.. .you just wonder WTF you have decided to do!

After having a great weekend out last Weekend at the B2B, then a good 12km @ 8.1km/h paddle on Thursday night in near perfect conditions, to come up against the horror of today!  Well, it was everything that you don’t want when you are out training – with overcast and a few light showers along with 40+km/h winds, it made for some tough conditions.

Yep, the wind direction was the worst possible direction, then it changed at the wrong time to really put the slipper in!  Today, with only a few short weeks left to go to the RPM (well 3 weeks, 6 days!), I had to up the distance and put in a 30km paddle – and all I could manage was 7.6km/h (3h57m).  With The distance each day between 63 and 76km each day, I need to be out and racking up 30+ km in training for the next 3 weekends!

I had a really nice first 5km, with about 3 of those with the wind behind me and my avg speed was right up there, but then, I turned back into the wind which picked up and that was literally the last of the tail-wind I had all day (well, not quite, I did have about another 2km of tail-wind towards the end of the paddle).

Yes, I know, it is all good – as I have no way of knowing how much head-wind I will cop in the ‘200 or how much rain etc etc etc, and of course, everyone will be in the same situation.


Well, on to other more interesting matters – the Entries have already opened for the HCC and I was one of the first entrants.  Please Get behind me and sponsor me to help in my $1000 fund-raising goal this year.

Provisional Results are in

Well this weekend saw the Start of the Marathon Races for the year with the Back2Back at Murray Bridge.

Before I jump in, When I got home, one of the things I did was to check and see if the HCC entries had opened, and yes, Entries did in fact open over the weekend.  I wasted no time in submitting my Entry and was the first paddler to do so!  All support and sponsorship greatly appreciated  – HCC 2013 Profile

A quick summary –

  • Day 1 – 2:30:15 for 20.4km @ 8.1km/h
  • Day 2 – 2:25:03 for 20.1km @ 8.3km/h

The Conditions were pretty good with the Temperature between 10 and 20 both days.  Saturday afternoon saw just a little bit of wind from the South, and Sunday saw a good strong 25km/h+ North Easterly that was pretty harsh for part of the course.


2013 Back2Back Day 1 Map


Above, Saturday course is (starting at the bottom) Start from the Swanport Sailing Club up to the Town Bridge, Back to the Southport Bridge, then back up to the Town bridge and finally back to the Sailing Club to finish.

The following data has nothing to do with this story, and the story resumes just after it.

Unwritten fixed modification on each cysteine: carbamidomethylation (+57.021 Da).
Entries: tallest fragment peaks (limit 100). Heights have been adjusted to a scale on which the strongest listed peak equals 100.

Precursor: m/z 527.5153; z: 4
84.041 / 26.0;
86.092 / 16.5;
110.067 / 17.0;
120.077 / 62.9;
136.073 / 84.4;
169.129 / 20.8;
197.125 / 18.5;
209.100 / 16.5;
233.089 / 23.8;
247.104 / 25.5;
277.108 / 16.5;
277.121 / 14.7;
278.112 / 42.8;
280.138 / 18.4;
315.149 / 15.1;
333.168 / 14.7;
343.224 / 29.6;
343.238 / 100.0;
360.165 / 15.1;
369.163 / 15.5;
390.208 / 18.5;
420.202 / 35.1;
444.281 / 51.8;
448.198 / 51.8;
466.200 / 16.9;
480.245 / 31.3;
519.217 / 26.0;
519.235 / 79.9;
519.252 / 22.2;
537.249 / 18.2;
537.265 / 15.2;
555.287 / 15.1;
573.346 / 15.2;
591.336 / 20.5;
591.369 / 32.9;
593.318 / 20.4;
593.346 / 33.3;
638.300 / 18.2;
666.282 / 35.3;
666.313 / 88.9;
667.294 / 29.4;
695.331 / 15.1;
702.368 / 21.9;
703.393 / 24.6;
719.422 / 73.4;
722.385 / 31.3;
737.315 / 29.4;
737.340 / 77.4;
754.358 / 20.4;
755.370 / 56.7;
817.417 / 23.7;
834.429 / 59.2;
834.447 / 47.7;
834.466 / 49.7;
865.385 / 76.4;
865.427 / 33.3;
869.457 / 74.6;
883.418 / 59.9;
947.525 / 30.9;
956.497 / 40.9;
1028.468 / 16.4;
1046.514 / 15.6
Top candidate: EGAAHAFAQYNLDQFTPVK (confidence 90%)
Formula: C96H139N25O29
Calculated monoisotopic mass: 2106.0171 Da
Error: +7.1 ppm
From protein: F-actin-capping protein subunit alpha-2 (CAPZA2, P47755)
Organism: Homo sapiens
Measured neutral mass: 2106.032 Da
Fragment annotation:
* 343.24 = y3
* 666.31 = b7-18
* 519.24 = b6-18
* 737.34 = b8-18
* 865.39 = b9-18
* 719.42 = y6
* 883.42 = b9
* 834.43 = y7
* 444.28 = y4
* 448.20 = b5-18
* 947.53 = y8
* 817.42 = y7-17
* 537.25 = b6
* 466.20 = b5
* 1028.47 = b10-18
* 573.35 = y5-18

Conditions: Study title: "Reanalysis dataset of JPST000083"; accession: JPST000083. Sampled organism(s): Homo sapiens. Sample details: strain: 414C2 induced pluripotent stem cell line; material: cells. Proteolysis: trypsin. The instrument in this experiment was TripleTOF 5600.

2013 Back2Back Day 1 GPS Plot


I was pretty happy with a consistent speed for most of the day, the “dip” was when I stopped to see if a Capsized paddler required assistance, but with 3 other Paddlers already stopped, I could not really offer any more help than they already had.

On to day 2….


2013 Back2Back Day 2 Map


Day 2 on Sunday Morning we again started at the Swanport Sailing Club but this time went upstream and turned around a Buoy near Avoca Dell, then back.


2013 Back2Back Day 2 GPS Plot


That Wind that I mentioned earlier, well my speed plot really shows what it was like! Yes, we had a reasonable head-wind for about 3.5km before turning around the buoy.  With an out and back, of course, this means a tail wind as soon as you do turn around!

If I look back at my post from earlier in the year my target was to be under 2:30:00 each day.  Well, 15 seconds out for day 1 is so close that I count this as a success, considering that I did stop to check on a capsized paddler and not ask for a reduction in time.

I just did look back and pull up my 2012 Results and note that I was about 10 minutes faster on day 1 and 13 Minutes faster on Day 2.  All things considered, a good weekend.

This weekend, I had the opportunity to try out a few new things as preparation for the RPM (as this is why the event was originally started).

I tried out some changes to clothing and seating.  Clothing, last year I suffered from Cramps in my legs from the cold – so I got some Long Neoprene pants to try.  Day 1, I wore just the neoprene and suffered for it – yep, got leg cramps during the night!  This was the first time in over 2 years that I had paddled without compression pants.  Day 2, added the compression pants as the bottom Layer – I will see how that works out and get it right before the RPM.  The Neoprene’s worked very well in so far as when getting into the boat, only my shoes got wet as the Neoprene kept my legs dry right from the start.

The Next thing was to grab a couple of sheepskins (Thanks to the generous donation of off-cuts saved from the bin from Pip) and add 1 to the seat.  As my seating has been very good to me, I didn’t really expect much from it – but I was surprised.  Yes, it was a very worthwhile addition and I will use one from now on!

Now, with only 4 more weeks of training until the RPM, it is a case of getting as much boat time as possible to sort out the last few little issues..